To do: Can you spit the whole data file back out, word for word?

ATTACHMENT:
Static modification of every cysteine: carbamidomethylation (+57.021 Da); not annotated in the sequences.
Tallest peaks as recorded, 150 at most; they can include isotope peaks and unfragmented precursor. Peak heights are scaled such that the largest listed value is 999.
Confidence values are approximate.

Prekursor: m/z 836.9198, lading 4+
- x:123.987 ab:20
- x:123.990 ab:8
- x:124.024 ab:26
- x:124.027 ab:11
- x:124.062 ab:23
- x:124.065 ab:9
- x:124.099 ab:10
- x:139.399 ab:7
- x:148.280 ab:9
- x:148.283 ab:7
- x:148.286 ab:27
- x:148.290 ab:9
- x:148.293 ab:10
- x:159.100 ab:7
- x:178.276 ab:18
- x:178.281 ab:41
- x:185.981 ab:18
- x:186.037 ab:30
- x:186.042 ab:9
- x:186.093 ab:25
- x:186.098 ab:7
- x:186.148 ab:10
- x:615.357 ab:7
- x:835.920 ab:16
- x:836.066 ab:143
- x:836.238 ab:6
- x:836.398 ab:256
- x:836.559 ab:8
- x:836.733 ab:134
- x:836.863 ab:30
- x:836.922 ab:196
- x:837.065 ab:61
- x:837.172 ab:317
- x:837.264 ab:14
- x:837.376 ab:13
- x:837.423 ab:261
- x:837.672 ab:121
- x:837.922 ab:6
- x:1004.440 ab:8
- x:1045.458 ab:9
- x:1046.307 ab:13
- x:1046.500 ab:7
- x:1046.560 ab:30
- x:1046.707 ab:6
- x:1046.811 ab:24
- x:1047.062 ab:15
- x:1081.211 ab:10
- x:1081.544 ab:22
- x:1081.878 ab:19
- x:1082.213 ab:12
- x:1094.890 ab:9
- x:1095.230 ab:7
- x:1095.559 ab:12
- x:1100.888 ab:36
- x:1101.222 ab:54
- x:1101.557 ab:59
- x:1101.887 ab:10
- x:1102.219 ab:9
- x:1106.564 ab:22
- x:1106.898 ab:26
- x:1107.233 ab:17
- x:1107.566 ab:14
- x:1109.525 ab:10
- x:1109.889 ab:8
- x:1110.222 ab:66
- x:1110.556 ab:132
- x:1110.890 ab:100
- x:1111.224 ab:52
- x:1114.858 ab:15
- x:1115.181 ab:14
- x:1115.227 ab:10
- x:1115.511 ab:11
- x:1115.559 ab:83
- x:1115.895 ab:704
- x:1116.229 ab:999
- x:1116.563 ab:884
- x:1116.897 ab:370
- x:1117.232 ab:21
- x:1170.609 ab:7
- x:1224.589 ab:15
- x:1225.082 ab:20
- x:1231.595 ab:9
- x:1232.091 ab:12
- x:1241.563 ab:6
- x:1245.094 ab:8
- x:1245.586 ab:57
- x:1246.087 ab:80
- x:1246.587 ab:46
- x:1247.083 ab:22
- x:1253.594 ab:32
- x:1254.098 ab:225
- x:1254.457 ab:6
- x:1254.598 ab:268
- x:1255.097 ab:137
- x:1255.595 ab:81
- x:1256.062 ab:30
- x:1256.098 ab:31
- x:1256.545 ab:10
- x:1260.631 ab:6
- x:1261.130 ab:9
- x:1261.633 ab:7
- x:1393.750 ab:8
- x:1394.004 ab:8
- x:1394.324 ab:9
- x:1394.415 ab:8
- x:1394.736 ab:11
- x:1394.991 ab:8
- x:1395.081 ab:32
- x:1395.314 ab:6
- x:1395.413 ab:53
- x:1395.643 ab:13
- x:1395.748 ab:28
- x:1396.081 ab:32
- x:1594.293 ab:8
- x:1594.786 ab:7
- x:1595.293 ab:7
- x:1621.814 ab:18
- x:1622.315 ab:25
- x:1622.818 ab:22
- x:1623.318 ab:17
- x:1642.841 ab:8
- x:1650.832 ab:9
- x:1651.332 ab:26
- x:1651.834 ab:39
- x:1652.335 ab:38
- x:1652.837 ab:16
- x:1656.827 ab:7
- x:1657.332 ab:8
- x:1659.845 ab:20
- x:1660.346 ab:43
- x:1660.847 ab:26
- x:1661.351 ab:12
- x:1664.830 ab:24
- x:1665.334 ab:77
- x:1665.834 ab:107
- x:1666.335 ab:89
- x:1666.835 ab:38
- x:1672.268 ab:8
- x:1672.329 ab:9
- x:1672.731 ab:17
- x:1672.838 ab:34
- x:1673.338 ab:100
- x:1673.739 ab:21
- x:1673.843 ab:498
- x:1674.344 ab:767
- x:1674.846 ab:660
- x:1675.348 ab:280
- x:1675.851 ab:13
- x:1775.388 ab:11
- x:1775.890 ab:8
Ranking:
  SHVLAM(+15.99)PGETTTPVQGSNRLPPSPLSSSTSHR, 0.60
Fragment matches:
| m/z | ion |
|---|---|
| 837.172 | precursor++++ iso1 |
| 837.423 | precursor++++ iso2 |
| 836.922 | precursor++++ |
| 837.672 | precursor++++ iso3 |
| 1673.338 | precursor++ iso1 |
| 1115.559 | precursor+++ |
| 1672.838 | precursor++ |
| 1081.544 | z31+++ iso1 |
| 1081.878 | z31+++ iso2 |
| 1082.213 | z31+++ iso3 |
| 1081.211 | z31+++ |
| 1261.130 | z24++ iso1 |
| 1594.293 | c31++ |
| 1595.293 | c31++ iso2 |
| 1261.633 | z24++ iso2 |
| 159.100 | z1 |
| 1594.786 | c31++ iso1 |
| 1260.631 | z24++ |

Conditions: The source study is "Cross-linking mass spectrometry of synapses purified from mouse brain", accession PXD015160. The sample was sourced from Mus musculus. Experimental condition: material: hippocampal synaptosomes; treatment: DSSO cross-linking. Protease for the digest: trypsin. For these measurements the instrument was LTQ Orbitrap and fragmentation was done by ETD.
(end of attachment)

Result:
Static modification of every cysteine: carbamidomethylation (+57.021 Da); not annotated in the sequences.
Tallest peaks as recorded, 150 at most; they can include isotope peaks and unfragmented precursor. Peak heights are scaled such that the largest listed value is 999.
Confidence values are approximate.

Prekursor: m/z 836.9198, lading 4+
- x:123.987 ab:20
- x:123.990 ab:8
- x:124.024 ab:26
- x:124.027 ab:11
- x:124.062 ab:23
- x:124.065 ab:9
- x:124.099 ab:10
- x:139.399 ab:7
- x:148.280 ab:9
- x:148.283 ab:7
- x:148.286 ab:27
- x:148.290 ab:9
- x:148.293 ab:10
- x:159.100 ab:7
- x:178.276 ab:18
- x:178.281 ab:41
- x:185.981 ab:18
- x:186.037 ab:30
- x:186.042 ab:9
- x:186.093 ab:25
- x:186.098 ab:7
- x:186.148 ab:10
- x:615.357 ab:7
- x:835.920 ab:16
- x:836.066 ab:143
- x:836.238 ab:6
- x:836.398 ab:256
- x:836.559 ab:8
- x:836.733 ab:134
- x:836.863 ab:30
- x:836.922 ab:196
- x:837.065 ab:61
- x:837.172 ab:317
- x:837.264 ab:14
- x:837.376 ab:13
- x:837.423 ab:261
- x:837.672 ab:121
- x:837.922 ab:6
- x:1004.440 ab:8
- x:1045.458 ab:9
- x:1046.307 ab:13
- x:1046.500 ab:7
- x:1046.560 ab:30
- x:1046.707 ab:6
- x:1046.811 ab:24
- x:1047.062 ab:15
- x:1081.211 ab:10
- x:1081.544 ab:22
- x:1081.878 ab:19
- x:1082.213 ab:12
- x:1094.890 ab:9
- x:1095.230 ab:7
- x:1095.559 ab:12
- x:1100.888 ab:36
- x:1101.222 ab:54
- x:1101.557 ab:59
- x:1101.887 ab:10
- x:1102.219 ab:9
- x:1106.564 ab:22
- x:1106.898 ab:26
- x:1107.233 ab:17
- x:1107.566 ab:14
- x:1109.525 ab:10
- x:1109.889 ab:8
- x:1110.222 ab:66
- x:1110.556 ab:132
- x:1110.890 ab:100
- x:1111.224 ab:52
- x:1114.858 ab:15
- x:1115.181 ab:14
- x:1115.227 ab:10
- x:1115.511 ab:11
- x:1115.559 ab:83
- x:1115.895 ab:704
- x:1116.229 ab:999
- x:1116.563 ab:884
- x:1116.897 ab:370
- x:1117.232 ab:21
- x:1170.609 ab:7
- x:1224.589 ab:15
- x:1225.082 ab:20
- x:1231.595 ab:9
- x:1232.091 ab:12
- x:1241.563 ab:6
- x:1245.094 ab:8
- x:1245.586 ab:57
- x:1246.087 ab:80
- x:1246.587 ab:46
- x:1247.083 ab:22
- x:1253.594 ab:32
- x:1254.098 ab:225
- x:1254.457 ab:6
- x:1254.598 ab:268
- x:1255.097 ab:137
- x:1255.595 ab:81
- x:1256.062 ab:30
- x:1256.098 ab:31
- x:1256.545 ab:10
- x:1260.631 ab:6
- x:1261.130 ab:9
- x:1261.633 ab:7
- x:1393.750 ab:8
- x:1394.004 ab:8
- x:1394.324 ab:9
- x:1394.415 ab:8
- x:1394.736 ab:11
- x:1394.991 ab:8
- x:1395.081 ab:32
- x:1395.314 ab:6
- x:1395.413 ab:53
- x:1395.643 ab:13
- x:1395.748 ab:28
- x:1396.081 ab:32
- x:1594.293 ab:8
- x:1594.786 ab:7
- x:1595.293 ab:7
- x:1621.814 ab:18
- x:1622.315 ab:25
- x:1622.818 ab:22
- x:1623.318 ab:17
- x:1642.841 ab:8
- x:1650.832 ab:9
- x:1651.332 ab:26
- x:1651.834 ab:39
- x:1652.335 ab:38
- x:1652.837 ab:16
- x:1656.827 ab:7
- x:1657.332 ab:8
- x:1659.845 ab:20
- x:1660.346 ab:43
- x:1660.847 ab:26
- x:1661.351 ab:12
- x:1664.830 ab:24
- x:1665.334 ab:77
- x:1665.834 ab:107
- x:1666.335 ab:89
- x:1666.835 ab:38
- x:1672.268 ab:8
- x:1672.329 ab:9
- x:1672.731 ab:17
- x:1672.838 ab:34
- x:1673.338 ab:100
- x:1673.739 ab:21
- x:1673.843 ab:498
- x:1674.344 ab:767
- x:1674.846 ab:660
- x:1675.348 ab:280
- x:1675.851 ab:13
- x:1775.388 ab:11
- x:1775.890 ab:8
Ranking:
  SHVLAM(+15.99)PGETTTPVQGSNRLPPSPLSSSTSHR, 0.60
Fragment matches:
| m/z | ion |
|---|---|
| 837.172 | precursor++++ iso1 |
| 837.423 | precursor++++ iso2 |
| 836.922 | precursor++++ |
| 837.672 | precursor++++ iso3 |
| 1673.338 | precursor++ iso1 |
| 1115.559 | precursor+++ |
| 1672.838 | precursor++ |
| 1081.544 | z31+++ iso1 |
| 1081.878 | z31+++ iso2 |
| 1082.213 | z31+++ iso3 |
| 1081.211 | z31+++ |
| 1261.130 | z24++ iso1 |
| 1594.293 | c31++ |
| 1595.293 | c31++ iso2 |
| 1261.633 | z24++ iso2 |
| 159.100 | z1 |
| 1594.786 | c31++ iso1 |
| 1260.631 | z24++ |

Conditions: The source study is "Cross-linking mass spectrometry of synapses purified from mouse brain", accession PXD015160. The sample was sourced from Mus musculus. Experimental condition: material: hippocampal synaptosomes; treatment: DSSO cross-linking. Protease for the digest: trypsin. For these measurements the instrument was LTQ Orbitrap and fragmentation was done by ETD.